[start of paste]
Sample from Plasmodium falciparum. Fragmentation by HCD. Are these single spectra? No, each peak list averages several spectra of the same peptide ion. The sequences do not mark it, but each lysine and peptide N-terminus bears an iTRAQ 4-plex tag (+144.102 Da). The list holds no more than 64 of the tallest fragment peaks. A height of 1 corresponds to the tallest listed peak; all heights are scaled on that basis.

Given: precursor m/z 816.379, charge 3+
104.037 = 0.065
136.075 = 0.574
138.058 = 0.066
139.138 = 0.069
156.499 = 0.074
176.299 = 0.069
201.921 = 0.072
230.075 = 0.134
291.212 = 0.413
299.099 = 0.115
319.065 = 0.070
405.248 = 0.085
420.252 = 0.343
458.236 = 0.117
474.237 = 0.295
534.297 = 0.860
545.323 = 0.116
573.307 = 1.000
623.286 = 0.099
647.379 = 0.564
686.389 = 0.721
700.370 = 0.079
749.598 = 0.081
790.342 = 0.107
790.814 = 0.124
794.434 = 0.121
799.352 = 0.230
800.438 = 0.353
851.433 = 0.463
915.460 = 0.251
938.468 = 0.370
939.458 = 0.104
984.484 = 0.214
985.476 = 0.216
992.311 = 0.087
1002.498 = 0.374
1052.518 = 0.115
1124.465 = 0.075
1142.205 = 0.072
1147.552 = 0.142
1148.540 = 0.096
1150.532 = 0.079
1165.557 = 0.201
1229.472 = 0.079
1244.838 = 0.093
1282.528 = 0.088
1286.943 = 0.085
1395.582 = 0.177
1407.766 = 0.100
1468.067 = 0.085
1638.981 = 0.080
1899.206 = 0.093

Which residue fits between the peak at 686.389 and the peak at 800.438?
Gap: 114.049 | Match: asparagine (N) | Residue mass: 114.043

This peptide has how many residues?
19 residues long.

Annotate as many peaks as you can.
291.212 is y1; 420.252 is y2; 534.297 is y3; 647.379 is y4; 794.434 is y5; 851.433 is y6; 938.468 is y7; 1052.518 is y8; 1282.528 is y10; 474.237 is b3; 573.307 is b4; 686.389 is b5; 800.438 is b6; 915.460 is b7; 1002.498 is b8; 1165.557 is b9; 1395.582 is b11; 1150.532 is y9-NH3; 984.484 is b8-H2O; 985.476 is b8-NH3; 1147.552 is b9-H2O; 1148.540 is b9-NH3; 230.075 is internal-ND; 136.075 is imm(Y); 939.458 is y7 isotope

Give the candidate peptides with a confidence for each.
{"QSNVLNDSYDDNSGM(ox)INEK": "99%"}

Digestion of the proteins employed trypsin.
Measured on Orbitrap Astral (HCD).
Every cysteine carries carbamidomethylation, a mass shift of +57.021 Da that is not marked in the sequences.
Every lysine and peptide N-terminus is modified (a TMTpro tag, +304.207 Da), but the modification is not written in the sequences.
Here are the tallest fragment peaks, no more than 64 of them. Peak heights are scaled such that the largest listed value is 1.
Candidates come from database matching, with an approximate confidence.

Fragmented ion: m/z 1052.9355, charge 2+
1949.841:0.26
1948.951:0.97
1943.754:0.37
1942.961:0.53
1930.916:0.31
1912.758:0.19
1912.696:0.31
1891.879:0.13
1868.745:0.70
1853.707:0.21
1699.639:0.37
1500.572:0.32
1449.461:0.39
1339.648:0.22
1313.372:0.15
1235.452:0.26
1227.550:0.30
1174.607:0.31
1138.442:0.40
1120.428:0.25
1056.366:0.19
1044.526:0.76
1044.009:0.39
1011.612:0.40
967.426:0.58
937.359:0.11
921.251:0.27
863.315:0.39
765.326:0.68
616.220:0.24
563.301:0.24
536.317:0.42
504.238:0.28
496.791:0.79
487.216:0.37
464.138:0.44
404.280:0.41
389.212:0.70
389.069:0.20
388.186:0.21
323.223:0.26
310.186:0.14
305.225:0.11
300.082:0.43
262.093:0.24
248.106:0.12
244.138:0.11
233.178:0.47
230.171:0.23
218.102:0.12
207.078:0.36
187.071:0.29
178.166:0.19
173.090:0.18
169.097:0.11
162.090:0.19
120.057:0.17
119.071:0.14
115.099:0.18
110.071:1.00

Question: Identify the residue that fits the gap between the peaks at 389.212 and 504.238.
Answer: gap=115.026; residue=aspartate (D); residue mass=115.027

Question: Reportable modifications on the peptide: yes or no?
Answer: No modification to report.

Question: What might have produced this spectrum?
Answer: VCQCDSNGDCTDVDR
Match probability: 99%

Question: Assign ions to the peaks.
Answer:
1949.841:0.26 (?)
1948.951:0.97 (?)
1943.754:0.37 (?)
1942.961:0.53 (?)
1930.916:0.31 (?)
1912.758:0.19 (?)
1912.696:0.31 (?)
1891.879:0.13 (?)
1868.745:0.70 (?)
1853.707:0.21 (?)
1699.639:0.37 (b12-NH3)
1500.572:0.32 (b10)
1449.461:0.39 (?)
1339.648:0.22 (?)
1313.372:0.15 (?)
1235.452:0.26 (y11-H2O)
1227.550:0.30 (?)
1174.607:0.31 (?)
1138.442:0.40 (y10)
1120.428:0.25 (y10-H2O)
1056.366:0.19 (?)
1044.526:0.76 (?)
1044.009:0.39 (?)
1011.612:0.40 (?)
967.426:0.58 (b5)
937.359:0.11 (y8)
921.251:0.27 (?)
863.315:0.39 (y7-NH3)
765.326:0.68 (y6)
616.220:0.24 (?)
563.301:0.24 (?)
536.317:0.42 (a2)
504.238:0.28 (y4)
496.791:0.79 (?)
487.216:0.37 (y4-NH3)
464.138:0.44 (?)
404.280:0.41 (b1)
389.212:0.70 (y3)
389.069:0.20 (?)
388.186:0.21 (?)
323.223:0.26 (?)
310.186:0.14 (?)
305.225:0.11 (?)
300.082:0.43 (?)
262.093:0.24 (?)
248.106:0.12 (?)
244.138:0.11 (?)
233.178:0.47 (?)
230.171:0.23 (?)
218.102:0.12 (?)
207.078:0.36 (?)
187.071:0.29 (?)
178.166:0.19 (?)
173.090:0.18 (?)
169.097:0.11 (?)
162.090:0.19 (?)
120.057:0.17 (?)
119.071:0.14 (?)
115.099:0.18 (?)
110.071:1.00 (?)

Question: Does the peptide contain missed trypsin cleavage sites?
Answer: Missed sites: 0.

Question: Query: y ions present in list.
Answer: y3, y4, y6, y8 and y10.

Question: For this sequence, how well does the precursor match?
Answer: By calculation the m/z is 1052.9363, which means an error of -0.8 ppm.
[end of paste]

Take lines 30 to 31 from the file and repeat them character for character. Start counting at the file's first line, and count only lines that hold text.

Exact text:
800.438 = 0.353
851.433 = 0.463